Slim admits his frustration, and the general sense among the festival organizers of being blocked in many ways. « We can’t resolve problems that are the State’s responsibility. So long as the State takes no interest, it’s going to be difficult. We adapt, we’ve developed certain reflexes—but everything is unpredictable here. In this way, you limit yourself. You can’t broaden the scope or develop the encounters … It’s up to the government to build a theater, a hostel, a hotel » to accomodate out-of-towners who want to participate in the festival. « But even in the capital, » he observes, « culture is the least of the State’s concerns. So imagine in Redeyef ».

Behind the scenes, documentaries in the making

A few minutes away from Economat is the festival’s other, non-public venue. Several days before festival goers began showing up for films, concerts and discussions, four university students from the School of Multimedia Arts (ISAM) in Tunis and ten high school students from Redeyef had started working on their own documentary projects. In the impromptu laboratory, a compact apartment with a view facing the factory where phosphate is cleaned less than a mile away, filmmaker Abdallah Yahya, film editor Fakhreddine Amri and sound engineers Moncef Taleb and Slim Jebali are leading two workshops, on film and sound documentaries respectively.

A few of the high schools students have worked on film projects for previous editions, but this is a first experiment in sound for the four 15-year olds working with Taleb and Jebali. The students describe in turn that they had never given any thought to sound engineering until day one of the workshop, when they were prompted to « describe your day in sounds ». After becoming acquainted with the equipment (microphones, speakers, mixers, recorder), they set off into town in pairs having decided on topics, and what they would record in order to create a sort of audio portrait of Redeyef. What were the subjects they came up with? One is an interview with a local man who spent 22 years in prison. Having received a life sentence in the nineties, the man was released in 2011, and the story, recounts one of the students, is about his time in prison, and also about getting out: how he returned to a transformed Redeyef and had to start a new life where everything he knew had changed after two decades gone by.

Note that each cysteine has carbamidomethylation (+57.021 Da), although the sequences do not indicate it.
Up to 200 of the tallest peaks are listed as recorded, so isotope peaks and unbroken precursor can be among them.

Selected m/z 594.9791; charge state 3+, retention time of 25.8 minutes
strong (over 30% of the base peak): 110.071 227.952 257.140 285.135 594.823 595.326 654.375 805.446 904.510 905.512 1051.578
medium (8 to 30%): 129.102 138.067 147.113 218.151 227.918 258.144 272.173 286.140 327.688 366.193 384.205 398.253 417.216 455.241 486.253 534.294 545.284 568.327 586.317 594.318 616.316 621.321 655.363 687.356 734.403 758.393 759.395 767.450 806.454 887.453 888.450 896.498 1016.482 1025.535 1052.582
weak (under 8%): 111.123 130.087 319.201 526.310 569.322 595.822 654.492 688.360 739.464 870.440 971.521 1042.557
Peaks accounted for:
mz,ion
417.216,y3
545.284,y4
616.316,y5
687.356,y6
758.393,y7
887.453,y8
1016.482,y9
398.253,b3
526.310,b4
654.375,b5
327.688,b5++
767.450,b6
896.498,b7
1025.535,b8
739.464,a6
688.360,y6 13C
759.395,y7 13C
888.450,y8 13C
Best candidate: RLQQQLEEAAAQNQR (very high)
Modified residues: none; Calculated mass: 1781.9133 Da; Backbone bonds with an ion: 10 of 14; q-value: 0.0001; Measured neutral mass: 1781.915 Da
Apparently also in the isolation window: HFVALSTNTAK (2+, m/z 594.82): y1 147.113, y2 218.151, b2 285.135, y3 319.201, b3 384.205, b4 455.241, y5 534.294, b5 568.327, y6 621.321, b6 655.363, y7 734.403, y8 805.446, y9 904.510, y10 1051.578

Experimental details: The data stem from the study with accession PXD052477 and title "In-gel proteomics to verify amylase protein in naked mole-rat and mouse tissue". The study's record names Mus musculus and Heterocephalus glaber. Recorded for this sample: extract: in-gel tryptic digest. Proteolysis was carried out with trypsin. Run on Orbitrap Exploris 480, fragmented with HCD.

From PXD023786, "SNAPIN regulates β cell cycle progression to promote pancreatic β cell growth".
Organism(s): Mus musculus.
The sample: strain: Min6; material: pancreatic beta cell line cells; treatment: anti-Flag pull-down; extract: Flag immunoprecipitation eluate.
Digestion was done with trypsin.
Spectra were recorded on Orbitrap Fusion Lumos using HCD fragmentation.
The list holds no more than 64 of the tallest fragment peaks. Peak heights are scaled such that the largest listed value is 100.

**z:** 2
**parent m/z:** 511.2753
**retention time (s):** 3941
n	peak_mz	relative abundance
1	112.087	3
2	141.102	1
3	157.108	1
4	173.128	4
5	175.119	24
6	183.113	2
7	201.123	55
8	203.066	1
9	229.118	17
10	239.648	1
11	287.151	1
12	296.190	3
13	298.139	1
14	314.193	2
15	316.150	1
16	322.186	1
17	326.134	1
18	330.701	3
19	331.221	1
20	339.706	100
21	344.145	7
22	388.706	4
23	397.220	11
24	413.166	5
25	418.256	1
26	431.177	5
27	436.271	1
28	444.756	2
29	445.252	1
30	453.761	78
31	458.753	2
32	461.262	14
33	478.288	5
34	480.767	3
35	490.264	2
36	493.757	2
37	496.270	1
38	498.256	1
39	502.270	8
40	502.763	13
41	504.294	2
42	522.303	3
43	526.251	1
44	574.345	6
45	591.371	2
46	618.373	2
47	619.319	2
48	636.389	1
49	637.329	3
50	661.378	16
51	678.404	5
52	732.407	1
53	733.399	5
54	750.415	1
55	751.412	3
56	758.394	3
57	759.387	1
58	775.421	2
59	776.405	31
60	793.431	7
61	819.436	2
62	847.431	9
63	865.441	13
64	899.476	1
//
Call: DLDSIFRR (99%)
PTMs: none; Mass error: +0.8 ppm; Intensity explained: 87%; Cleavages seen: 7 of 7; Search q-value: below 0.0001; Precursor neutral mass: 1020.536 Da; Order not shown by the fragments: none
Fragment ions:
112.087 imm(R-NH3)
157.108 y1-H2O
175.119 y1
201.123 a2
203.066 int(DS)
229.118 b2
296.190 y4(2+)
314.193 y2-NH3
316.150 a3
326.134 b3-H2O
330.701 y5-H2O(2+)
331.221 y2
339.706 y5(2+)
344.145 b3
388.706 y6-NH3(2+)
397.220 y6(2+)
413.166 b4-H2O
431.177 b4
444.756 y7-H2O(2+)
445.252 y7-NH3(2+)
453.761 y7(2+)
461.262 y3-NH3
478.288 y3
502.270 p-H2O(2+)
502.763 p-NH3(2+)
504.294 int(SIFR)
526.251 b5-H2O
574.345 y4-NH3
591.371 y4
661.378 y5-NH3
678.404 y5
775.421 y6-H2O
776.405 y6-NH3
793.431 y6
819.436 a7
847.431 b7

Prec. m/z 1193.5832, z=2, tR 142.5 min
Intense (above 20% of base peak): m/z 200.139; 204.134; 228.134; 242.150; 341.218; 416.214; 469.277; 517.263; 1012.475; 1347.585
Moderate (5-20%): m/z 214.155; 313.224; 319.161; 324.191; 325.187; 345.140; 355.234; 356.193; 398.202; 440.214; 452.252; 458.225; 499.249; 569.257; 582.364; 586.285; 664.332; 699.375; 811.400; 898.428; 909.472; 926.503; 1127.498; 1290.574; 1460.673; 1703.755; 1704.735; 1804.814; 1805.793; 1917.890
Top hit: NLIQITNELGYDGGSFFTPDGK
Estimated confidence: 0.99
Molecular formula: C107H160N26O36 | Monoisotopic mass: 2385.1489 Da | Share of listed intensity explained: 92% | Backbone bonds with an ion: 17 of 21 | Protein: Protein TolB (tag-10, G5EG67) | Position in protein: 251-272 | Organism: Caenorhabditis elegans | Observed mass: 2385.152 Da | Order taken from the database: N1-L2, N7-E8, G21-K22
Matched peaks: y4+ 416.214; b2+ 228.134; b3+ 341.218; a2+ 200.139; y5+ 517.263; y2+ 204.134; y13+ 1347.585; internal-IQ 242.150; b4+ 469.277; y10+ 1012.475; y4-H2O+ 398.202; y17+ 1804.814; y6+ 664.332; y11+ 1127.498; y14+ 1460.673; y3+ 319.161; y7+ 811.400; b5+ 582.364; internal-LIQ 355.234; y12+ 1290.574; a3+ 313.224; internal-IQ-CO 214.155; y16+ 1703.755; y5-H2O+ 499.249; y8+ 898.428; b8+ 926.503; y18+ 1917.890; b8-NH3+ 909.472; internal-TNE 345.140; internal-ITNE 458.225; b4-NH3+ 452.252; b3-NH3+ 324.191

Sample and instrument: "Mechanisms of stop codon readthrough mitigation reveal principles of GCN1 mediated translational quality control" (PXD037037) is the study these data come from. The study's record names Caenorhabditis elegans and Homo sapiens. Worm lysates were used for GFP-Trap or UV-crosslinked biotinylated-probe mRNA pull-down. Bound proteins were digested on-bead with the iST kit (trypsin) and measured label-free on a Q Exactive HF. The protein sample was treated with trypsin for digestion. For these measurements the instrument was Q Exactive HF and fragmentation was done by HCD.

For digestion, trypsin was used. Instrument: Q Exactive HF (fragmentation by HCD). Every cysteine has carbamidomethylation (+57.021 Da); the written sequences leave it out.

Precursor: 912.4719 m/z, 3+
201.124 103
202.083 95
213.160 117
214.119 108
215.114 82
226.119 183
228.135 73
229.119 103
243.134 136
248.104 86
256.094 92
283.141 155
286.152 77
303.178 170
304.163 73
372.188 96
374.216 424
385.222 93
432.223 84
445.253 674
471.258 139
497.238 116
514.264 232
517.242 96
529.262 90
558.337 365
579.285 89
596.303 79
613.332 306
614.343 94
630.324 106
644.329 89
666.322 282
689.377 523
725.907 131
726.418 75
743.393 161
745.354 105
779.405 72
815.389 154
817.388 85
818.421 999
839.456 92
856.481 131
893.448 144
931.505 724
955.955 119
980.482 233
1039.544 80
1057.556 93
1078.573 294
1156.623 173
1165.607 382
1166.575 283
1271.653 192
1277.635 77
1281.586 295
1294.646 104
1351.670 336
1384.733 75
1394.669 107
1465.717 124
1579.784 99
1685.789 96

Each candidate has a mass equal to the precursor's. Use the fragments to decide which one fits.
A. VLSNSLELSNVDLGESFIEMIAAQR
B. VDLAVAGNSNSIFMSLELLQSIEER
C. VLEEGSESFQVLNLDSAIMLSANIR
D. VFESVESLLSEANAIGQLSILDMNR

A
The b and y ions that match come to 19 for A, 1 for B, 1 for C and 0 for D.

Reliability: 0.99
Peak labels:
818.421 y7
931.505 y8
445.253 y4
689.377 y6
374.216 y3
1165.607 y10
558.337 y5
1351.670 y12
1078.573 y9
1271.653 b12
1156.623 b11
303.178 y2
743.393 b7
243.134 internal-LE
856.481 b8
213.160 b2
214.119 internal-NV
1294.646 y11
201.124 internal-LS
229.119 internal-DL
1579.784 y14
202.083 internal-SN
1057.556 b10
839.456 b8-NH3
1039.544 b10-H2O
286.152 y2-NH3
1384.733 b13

The other topic? « The marginalization of youth in Redeyef », volunteers one of the students, who describes how the Phosphate Company of Gafsa (CPG) monopolizes the economy with no return for or interest in the town. « It’s the same before and after the revolution. Nothing has changed », he says. « There are people who want to do a lot of things in Redeyef, but there’s no support. There are youth who love culture—dance, theater, singing, drawing—everything. But there’s no space where they can do it ». Yahya, Fakhi, Taleb and Jebali are clearly impressed by the awareness of the high school students they are working with, and comment that the youth need little prompting to identify topics and themes for documentary projects about their town.

Over at this Economat, the turnout for screenings and debates ebbs and flows. Partly, says Slim, this is because of the more pressing « social and economic problems that residents deal with ». As he indicates from the first, nothing here is certain. « Each year the number of spectators has improved… but it’s still small », he concedes.